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Davidson's social externalism

Philosophia 27 (1-2):99-136 (1999)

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  1. Triangulation, Untranslatability, and Reconciliation.Nathaniel Goldberg - 2009 - Philosophia 37 (2):261-280.
    Donald Davidson used triangulation to do everything from explicate psychological and semantic externalism, to attack relativism and skepticism, to propose conditions necessary for thought and talk. At one point Davidson tried to bring order to these remarks by identifying three kinds of triangulation, each operative in a different situation. Here I take seriously Davidson’s talk of triangular situations and extend it. I start by describing Davidson’s situations. Next I establish the surprising result that considerations from one situation entail the possibility (...)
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  • Commonsense Realism and Triangulation.Chris Calvert-Minor - 2009 - Philosophia 37 (1):67-86.
    Realism about the external world enjoys little philosophical support these days. I rectify this predicament by taking a relatively pragmatist line of thought to defend commonsense realism; I support commonsense realism through an interpretation and application of Donald Davidson’s notion of triangulation, the triangle composed of two communicators coordinating and correcting their responses with a shared causal stimulus. This argument is important because it has a crucial advantage over the often used abductive argument for realism. My argument avoids unwarranted conclusions, (...)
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  • Davidson's Triangulation: Content‐Endowing Causes and Circularity.Maria Lasonen & Tomá[Sbreve] Marvan - 2004 - International Journal of Philosophical Studies 12 (2):177-195.
    In this article we aim to reconstruct some aspects of Davidson's idea of triangulation, and against this reconstruction, ask whether the idea is viciously circular. We begin by looking at the claim that without a triangularn setting, there is no saying what the cause of a being's responses is. In the first section we discuss the notion of relevant similarity, and what difference the presence of a second non‐linguistic being could make for the individuation of a common focus of attention. (...)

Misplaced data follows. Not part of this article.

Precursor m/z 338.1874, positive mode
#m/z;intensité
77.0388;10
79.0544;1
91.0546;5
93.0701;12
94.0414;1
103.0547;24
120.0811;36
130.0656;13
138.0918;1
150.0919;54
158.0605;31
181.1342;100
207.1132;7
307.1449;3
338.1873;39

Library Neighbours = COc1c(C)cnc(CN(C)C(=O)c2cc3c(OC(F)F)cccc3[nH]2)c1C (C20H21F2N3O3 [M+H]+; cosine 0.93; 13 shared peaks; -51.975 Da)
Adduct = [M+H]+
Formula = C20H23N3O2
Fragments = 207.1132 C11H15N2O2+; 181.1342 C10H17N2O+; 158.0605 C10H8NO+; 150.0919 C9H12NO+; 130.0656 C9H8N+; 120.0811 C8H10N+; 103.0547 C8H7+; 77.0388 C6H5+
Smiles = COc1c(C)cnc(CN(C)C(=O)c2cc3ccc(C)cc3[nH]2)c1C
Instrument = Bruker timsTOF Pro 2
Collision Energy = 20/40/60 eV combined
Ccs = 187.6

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  • Bridging the Gap: A Reply to Hutto and Satne.Olivia Sultanescu - 2015 - Philosophia 43 (3):639-649.
    Daniel D. Hutto and Glenda Satne expose, and suggest a way to resolve, what they see as an “essential tension” which has plagued what they take to be, rightly I think, the most promising approach to the nature of contentful states, that is, the neo-pragmatist approach, according to which an adequate account of content essentially appeals to the notion of a social practice. This paper is a critical assessment of their proposal. On their view, the tension stems from the fact (...)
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  • Davidson's Triangulation: Content‐Endowing Causes and Circularity.Maria Lasonen & Tomas Marvan - 2004 - International Journal of Philosophical Studies 12 (2):177 - 195.
    In this article we aim to reconstruct some aspects of Davidson's idea of triangulation, and against this reconstruction, ask whether the idea is viciously circular. We begin by looking at the claim that without a triangularn setting, there is no saying what the cause of a being's responses is. In the first section we discuss the notion of relevant similarity, and what difference the presence of a second non?linguistic being could make for the individuation of a common focus of attention. (...)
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